China’s Xi Renews Vow To Open Markets, Import More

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Chinese President Xi Jinping renewed a pledge to open China's markets further for trade and investment, including in its automobile sector, and said he would also work harder to boost imports, in what was seen as a conciliatory speech amid an escalating trade conflict with the United States.

Speaking at annual economic forum 40 years after China began what is known as the "reform and opening up" of its economy, Xi pledged to begin a new phase of that process. The Trump administration has threatened to impose US$ 150 billion in tariffs on Chinese imports over allegations of unfair trade practices.

But his speech was more a reiteration of existing commitments than any major new initiatives, and experts said it was neither concrete enough in itself, nor far-reaching enough, to defuse the trade dispute with Washington – especially after years of broken promises.

Addressing several of the concerns raised by the US administration and business community, Xi promised significantly lower import tariffs for vehicles, an easing of restrictions on foreign investment in autos and financial services, and greater protection for intellectual property. Only a few hours before, President Trump had tweeted about the China's unfair 25% tariffs on car imports.

"China does not seek a trade surplus," Xi said. "We have a genuine desire to increase imports and achieve greater balance of international payments under the current account."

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Jake Parker at the US China Business Council said Xi had addressed some key concerns, but had fallen short of offering "paradigm-shifting announcements" on ending the joint venture and licensing requirements that give China leverage to force technology transfer in return for market access. "Ultimately, US industry will be looking for implementation of long-stalled economic reforms," he said. "Lack of action to date has greatly undermined the optimism of the US business community."

China made a similar promise to cut tariffs in November when Trump visited Beijing, and again at the World Economic Forum in Davos, Switzerland, in January. US officials have reacted with skepticism until now, saying it was time for action, not empty promises.

Alicia Garcia-Herrero, chief Asia Pacific economist at bankers Natixis in Hong Kong, said Xi's pledges were not concrete, immediate or far-reaching enough to defuse the trade dispute. And Christopher Balding, an associate professor of business and economics at the HSBC Business School in Shenzhen said Xi's speech was largely a "re-rerun of previous speeches and previous commitments."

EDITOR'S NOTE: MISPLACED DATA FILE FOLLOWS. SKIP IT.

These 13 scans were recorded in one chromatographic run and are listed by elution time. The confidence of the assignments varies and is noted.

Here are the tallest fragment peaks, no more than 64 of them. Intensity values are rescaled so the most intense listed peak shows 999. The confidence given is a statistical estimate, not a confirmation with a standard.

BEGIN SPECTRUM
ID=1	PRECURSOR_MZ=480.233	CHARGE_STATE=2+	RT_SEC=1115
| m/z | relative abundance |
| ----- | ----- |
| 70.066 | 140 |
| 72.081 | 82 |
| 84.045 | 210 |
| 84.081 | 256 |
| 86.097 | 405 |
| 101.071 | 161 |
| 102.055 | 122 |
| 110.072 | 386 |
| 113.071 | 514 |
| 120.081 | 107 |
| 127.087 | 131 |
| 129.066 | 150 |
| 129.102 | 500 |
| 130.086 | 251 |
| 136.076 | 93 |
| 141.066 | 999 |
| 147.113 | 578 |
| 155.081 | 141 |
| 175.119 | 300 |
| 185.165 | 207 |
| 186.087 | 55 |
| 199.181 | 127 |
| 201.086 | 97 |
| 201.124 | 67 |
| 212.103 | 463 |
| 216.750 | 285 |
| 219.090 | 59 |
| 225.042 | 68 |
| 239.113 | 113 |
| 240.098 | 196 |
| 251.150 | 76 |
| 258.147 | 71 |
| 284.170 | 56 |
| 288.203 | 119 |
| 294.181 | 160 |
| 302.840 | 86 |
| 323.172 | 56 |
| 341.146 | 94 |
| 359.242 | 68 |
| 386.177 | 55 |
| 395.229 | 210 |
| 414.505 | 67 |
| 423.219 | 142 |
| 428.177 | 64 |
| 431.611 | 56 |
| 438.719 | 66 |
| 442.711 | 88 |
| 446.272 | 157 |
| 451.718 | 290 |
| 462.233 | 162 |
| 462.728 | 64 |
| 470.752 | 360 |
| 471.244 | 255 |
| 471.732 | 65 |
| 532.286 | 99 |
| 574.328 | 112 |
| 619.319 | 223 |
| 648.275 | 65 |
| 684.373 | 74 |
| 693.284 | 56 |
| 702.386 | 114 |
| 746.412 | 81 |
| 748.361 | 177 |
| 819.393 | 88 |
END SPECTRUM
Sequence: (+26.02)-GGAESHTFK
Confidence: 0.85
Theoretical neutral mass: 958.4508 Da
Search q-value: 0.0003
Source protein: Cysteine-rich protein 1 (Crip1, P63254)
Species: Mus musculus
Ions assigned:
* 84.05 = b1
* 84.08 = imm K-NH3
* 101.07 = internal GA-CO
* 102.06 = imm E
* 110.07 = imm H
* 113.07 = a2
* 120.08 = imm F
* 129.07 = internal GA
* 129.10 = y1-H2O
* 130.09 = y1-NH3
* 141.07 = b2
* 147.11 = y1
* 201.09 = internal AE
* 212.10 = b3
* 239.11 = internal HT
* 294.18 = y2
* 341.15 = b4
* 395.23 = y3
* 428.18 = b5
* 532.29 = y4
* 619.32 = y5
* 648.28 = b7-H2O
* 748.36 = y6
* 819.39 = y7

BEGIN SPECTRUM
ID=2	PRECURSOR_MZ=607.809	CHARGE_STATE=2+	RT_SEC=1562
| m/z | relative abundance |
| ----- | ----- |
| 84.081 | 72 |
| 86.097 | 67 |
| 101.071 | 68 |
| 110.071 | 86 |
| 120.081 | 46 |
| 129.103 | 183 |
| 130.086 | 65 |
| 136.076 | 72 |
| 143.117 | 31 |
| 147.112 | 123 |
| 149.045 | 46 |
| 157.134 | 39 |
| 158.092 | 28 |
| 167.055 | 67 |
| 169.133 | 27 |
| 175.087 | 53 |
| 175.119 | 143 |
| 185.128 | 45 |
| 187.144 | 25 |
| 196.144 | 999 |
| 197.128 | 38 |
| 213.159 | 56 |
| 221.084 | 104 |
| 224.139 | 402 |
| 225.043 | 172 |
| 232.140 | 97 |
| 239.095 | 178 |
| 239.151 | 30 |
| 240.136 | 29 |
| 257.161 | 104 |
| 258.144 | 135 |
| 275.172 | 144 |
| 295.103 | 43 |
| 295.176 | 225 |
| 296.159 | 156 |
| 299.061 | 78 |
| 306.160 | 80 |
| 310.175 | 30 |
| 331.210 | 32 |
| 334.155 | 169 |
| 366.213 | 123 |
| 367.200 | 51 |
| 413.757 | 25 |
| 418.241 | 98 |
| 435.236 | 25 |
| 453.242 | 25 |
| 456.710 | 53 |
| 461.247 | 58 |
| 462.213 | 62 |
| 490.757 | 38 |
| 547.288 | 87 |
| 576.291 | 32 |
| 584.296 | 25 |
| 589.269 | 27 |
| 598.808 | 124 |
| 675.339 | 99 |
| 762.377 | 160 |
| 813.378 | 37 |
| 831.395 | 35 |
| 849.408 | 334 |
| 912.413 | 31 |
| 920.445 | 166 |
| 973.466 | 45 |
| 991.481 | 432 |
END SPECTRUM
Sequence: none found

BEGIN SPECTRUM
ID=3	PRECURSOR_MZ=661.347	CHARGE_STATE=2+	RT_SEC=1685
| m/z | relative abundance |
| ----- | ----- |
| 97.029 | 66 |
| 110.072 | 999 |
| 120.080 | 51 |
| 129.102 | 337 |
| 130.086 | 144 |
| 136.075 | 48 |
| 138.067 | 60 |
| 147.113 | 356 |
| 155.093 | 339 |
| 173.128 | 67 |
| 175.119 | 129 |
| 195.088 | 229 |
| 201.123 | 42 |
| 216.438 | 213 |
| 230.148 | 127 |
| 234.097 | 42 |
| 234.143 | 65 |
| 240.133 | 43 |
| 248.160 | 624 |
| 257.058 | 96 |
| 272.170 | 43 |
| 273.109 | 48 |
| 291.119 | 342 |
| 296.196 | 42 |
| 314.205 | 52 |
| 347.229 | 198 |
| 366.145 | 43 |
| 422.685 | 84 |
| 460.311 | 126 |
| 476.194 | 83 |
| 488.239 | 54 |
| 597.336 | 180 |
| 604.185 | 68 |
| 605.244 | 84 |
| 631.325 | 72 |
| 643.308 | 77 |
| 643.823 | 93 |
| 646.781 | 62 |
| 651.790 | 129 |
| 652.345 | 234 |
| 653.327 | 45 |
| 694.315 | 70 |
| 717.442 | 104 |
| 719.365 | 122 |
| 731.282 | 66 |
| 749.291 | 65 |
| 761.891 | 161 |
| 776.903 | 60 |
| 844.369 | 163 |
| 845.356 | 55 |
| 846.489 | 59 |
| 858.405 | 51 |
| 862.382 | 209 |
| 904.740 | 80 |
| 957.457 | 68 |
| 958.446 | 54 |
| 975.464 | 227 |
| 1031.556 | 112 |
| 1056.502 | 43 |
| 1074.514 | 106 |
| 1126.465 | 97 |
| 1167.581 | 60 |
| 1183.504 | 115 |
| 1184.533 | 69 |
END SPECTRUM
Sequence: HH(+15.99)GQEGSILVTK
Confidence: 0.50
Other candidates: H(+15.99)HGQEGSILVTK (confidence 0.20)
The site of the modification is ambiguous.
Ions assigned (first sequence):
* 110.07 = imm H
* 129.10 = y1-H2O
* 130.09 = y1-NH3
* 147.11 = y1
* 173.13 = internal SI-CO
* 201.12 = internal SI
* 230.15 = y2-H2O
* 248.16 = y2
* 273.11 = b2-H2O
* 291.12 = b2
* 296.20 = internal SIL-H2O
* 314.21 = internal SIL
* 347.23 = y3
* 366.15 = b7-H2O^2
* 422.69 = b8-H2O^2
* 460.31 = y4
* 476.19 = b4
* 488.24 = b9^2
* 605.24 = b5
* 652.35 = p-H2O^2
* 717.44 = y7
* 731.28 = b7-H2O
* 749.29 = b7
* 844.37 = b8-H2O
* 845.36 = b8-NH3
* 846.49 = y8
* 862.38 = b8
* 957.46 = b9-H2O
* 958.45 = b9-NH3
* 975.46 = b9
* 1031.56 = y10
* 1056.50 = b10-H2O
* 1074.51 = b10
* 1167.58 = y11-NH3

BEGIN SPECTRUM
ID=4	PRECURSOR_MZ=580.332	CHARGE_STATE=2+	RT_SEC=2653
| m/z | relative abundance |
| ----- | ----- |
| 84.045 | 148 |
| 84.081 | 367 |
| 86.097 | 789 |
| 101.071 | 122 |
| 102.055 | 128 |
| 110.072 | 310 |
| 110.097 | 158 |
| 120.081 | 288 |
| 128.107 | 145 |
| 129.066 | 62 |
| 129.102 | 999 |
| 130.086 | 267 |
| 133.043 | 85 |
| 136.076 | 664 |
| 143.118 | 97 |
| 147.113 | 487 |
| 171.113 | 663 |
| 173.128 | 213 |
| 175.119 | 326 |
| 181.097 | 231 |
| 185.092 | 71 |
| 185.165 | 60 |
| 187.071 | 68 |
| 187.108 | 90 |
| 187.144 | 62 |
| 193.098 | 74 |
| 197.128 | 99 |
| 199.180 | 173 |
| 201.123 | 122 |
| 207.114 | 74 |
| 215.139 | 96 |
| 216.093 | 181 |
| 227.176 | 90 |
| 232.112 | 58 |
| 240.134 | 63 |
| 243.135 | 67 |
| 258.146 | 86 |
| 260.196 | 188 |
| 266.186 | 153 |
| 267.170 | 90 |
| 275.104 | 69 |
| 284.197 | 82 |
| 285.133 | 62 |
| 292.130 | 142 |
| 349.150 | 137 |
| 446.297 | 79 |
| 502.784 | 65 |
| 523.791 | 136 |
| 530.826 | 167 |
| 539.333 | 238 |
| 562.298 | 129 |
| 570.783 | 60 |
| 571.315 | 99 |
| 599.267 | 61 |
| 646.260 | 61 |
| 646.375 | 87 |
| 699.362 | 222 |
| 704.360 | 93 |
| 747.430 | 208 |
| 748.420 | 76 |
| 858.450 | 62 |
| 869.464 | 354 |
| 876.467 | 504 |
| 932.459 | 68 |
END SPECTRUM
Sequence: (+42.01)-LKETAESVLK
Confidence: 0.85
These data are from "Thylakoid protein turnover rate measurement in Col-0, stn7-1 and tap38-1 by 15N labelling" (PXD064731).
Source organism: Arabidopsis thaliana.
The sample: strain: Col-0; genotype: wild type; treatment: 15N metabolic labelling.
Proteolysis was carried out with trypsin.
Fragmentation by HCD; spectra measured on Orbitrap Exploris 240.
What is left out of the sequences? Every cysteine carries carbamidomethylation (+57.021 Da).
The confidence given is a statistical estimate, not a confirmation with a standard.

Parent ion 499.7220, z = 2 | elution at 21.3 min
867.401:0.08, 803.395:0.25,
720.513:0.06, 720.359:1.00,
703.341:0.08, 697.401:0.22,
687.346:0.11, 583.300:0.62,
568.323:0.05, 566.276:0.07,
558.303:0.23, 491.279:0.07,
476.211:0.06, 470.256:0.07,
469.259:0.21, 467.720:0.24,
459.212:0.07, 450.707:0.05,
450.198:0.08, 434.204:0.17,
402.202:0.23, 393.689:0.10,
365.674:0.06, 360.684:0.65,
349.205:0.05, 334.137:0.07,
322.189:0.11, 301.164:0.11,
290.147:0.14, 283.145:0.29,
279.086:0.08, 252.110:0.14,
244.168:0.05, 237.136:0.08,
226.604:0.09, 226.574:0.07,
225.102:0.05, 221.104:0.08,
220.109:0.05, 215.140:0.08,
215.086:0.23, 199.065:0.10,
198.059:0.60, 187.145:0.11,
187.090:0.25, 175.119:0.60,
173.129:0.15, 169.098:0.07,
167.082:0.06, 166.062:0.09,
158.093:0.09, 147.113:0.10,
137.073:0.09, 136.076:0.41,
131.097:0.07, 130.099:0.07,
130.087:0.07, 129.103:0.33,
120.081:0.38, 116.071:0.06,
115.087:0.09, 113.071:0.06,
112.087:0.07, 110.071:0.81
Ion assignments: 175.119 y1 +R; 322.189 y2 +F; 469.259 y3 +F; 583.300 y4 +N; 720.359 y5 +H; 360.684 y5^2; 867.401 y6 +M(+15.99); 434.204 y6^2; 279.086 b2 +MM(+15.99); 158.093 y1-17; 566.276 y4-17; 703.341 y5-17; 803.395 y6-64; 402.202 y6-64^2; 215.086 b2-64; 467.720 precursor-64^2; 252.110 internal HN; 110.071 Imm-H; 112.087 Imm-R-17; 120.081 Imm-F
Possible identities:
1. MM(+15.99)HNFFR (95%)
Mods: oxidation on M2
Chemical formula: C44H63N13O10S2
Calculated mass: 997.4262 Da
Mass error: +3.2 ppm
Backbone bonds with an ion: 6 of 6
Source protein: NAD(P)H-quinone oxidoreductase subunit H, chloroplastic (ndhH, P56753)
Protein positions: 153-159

While US business leaders in China want to avoid a trade war, there is broad support for the idea that it is time to get tough with Beijing.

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Xi has made it clear that his vision for a "socialist market economy" is one where the Communist Party and state remain firmly in control, while protecting and subsidising key industries. That approach, a fundamental bone of contention with Washington, is not about to change, experts said.

"When a car is sent to the United States from China, there is a tariff to be paid of 2 1/2%," Trump tweeted Monday. "When a car is sent to China from the United States, there is a tariff to be paid of 25%. Does that sound like free or fair trade. No, it sounds like STUPID TRADE – going on for years!"

In his speech, Xi reiterated a long-standing promise to reduce restrictions on foreign investment in financial services, including banking, securities and insurance, and to strengthen protection for intellectual property, another of the U.S. administration's main complaints. He also announced that an International Import Expo would be held in Shanghai in November "to open up the Chinese market."

"I wish to emphasize that with regards to all those initiatives of opening up that I have just announced we have every intention to translate them into reality sooner rather than later," he said.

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Xi also reiterated a call for developed nations – in other words the United States – to ease restrictions on high-tech exports to China. That's not about to happen, with Washington citing national security concerns that such technologies would find their way into China's defense industry.

China officially filed its trade complaint against the United States with the World Trade Organization over the steel and aluminum tariffs.      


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